Downtown projects reflect vision, preservation and faith in vitality
by Margaret Dabbs
Sep 08, 2010 | 2856 views | 0 0 comments | 35 35 recommendations | email to a friend | print
Standing on the front steps of the Walker County Courthouse and looking to your left, you cannot miss the old brick, three story, empty-eyed building just across from the square.

Often referred to as the Burton Building, it was built at the turn of the last century by brothers J.J. Long and C.D. Long and was massive alongside the other buildings of the day. Photographs from C.D. Long’s memorabilia reflect lines of mule drawn wagons in front of the building, loaded with lumber, ready for transport along dirt streets and roads.

Not too many years later the building was bought by the Burtons to house their saddlery business. With the coming of automobiles and mechanized farm equipment, this family later found better uses for their leather in golf bag manufacturing. Burton Manufacturing ultimately outgrew the downtown space and moved out to the Old Birmingham Highway.

The Burton Building housed other tenants over the years. Fred’s had a stint and Burton came back and did some small scale manufacturing there. But the building has been lifeless now for about a dozen years. A few unfortunate pigeons made their way in, but not out. The ground floor windows are covered and an eerie stillness envelops visitors until they brave the well-worn but relatively sturdy old staircase to the second floor. With windows uncovered, the brightness there surprises and the offered view of the courthouse square may be unparalleled.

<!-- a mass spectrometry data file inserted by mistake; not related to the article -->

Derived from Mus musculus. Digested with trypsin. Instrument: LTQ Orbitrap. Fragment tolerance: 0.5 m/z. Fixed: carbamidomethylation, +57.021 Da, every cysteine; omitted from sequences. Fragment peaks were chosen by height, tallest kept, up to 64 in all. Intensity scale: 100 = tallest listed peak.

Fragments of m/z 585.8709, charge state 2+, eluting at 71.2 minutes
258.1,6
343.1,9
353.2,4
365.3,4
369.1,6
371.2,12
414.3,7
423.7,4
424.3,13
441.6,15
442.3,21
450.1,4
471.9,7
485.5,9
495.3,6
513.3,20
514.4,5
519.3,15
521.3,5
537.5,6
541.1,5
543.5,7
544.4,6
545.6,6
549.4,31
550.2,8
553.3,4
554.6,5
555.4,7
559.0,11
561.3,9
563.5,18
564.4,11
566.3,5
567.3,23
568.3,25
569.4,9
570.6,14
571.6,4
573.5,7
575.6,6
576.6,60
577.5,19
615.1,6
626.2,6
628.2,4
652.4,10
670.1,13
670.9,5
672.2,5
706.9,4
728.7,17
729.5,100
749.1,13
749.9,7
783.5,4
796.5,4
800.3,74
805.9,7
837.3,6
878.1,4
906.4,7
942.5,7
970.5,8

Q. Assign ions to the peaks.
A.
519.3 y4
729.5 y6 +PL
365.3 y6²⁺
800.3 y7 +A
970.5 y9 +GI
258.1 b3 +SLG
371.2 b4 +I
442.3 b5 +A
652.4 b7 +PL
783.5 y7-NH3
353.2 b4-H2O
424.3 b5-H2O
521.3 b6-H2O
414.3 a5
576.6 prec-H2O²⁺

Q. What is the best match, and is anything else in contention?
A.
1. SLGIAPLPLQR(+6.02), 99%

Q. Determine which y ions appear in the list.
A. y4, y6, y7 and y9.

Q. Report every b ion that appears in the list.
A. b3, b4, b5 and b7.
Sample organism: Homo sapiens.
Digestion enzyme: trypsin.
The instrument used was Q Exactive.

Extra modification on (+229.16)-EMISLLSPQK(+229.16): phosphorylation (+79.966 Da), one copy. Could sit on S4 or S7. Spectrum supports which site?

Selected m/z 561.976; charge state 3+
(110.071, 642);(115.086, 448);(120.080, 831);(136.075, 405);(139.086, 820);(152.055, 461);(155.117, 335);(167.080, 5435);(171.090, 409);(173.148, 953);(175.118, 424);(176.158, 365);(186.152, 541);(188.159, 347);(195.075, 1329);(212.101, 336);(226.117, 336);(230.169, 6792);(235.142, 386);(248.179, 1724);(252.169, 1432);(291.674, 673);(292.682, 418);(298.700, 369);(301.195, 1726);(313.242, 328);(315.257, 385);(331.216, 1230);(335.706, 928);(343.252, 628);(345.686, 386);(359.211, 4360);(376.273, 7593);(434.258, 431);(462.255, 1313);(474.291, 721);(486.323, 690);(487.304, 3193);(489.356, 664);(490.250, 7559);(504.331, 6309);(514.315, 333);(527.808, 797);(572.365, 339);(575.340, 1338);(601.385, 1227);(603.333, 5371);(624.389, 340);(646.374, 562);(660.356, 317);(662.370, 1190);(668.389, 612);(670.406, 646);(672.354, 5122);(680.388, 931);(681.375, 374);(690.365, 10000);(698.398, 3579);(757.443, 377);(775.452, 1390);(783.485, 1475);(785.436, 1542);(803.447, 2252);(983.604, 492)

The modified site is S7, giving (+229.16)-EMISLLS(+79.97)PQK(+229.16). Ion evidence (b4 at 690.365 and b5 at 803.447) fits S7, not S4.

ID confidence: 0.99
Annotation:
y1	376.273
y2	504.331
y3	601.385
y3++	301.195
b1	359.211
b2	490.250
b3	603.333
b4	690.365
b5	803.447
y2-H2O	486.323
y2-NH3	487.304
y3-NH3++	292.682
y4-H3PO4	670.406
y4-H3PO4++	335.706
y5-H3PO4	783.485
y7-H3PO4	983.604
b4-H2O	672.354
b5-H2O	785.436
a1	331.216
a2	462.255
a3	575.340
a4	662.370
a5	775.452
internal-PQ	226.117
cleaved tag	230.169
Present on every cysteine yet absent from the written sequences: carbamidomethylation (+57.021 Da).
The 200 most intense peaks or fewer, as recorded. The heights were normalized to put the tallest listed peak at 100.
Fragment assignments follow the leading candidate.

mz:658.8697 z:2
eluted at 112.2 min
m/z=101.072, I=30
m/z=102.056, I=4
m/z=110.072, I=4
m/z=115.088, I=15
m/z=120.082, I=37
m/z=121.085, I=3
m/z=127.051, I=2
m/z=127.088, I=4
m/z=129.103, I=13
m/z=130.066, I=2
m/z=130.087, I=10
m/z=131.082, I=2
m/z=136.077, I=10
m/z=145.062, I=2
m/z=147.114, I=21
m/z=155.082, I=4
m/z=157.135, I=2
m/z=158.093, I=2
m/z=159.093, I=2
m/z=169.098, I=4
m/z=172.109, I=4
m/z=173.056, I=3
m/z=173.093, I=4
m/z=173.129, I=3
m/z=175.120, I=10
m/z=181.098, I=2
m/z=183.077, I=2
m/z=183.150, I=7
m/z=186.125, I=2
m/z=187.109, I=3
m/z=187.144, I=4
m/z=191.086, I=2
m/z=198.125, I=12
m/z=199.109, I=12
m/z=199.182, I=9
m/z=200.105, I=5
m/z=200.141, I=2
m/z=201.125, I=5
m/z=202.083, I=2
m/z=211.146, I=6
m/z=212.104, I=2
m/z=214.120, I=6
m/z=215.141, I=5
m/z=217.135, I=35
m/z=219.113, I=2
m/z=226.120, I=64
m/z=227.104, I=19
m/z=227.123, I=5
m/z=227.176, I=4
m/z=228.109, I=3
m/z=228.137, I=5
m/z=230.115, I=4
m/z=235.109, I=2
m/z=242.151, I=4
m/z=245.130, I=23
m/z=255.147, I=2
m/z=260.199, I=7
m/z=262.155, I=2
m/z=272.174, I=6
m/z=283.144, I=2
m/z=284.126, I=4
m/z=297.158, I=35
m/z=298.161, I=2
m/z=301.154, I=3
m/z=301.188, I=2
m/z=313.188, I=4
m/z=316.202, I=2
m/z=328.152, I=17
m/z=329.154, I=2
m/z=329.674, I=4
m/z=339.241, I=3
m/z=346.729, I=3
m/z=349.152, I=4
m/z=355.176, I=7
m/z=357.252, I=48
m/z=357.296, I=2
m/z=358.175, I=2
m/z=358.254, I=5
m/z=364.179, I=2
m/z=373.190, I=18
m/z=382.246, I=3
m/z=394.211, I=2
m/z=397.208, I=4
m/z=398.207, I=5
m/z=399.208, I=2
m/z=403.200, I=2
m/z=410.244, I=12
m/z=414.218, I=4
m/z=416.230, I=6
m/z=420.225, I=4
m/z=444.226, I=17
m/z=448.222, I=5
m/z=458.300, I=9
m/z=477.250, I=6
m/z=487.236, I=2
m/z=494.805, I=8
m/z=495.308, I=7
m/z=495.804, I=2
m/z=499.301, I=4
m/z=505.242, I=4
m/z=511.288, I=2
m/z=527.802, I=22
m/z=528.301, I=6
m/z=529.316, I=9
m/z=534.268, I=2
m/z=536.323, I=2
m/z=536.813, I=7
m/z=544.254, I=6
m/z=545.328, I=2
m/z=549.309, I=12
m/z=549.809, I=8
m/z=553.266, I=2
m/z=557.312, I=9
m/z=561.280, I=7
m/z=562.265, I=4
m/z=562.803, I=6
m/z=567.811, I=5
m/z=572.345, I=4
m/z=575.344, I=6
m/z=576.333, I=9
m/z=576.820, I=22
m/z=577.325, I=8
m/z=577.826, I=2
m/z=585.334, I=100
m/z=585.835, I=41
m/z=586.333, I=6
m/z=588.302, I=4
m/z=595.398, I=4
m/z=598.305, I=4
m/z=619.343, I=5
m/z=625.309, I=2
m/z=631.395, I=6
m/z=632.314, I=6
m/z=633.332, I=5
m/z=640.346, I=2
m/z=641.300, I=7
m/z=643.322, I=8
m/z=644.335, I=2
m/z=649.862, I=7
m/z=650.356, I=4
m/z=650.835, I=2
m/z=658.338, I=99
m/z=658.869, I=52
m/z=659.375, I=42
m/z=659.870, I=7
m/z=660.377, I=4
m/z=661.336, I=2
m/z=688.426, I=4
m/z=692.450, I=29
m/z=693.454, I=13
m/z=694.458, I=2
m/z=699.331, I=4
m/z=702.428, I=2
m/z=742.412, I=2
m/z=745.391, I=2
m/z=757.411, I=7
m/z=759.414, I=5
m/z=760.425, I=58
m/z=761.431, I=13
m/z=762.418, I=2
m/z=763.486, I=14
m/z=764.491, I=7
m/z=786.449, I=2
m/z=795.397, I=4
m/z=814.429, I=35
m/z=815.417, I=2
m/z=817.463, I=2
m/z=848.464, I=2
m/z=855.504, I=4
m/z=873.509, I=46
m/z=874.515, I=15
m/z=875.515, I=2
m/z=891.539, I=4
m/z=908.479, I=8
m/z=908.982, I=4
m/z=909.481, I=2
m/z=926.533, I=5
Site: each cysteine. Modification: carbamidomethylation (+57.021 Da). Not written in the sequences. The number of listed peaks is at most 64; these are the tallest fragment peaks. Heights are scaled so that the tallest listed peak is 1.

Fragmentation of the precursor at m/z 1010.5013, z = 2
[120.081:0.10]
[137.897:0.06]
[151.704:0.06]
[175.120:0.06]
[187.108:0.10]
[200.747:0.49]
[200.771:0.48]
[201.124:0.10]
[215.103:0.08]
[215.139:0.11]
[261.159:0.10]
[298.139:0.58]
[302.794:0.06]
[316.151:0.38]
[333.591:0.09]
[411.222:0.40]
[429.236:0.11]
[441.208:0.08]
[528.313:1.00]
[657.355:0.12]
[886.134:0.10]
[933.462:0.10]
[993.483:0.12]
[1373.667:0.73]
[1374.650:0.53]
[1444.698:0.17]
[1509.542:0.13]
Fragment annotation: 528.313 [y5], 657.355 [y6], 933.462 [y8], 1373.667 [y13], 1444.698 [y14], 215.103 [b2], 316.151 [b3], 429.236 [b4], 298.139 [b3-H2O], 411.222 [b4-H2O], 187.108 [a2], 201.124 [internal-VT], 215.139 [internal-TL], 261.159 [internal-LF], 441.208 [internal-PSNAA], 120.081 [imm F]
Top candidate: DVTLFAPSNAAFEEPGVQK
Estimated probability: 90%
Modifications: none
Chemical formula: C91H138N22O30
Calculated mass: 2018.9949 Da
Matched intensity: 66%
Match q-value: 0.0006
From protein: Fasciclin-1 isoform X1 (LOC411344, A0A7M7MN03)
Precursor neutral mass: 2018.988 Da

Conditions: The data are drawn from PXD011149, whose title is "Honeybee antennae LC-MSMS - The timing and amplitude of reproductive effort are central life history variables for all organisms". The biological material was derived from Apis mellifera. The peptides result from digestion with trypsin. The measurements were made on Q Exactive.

The question then surfaces: Will someone find potential in this old building or will it die with razing and be transformed into a parking lot?

Fortunately and not surprisingly, Dr. David Rowland saw passed the obvious negatives surrounding the renovation of this 7,500 square foot ghost and has envisioned a functional, eye-pleasing building.


Born and raised in Ohio, Dr. Rowland started college at Ohio University where his undergraduate education was interrupted by World War II. He came to Tuscaloosa in pilot training, met Mary Ellen, his bride for 63 years, and only returned to Ohio long enough to finish his undergraduate degree after the war.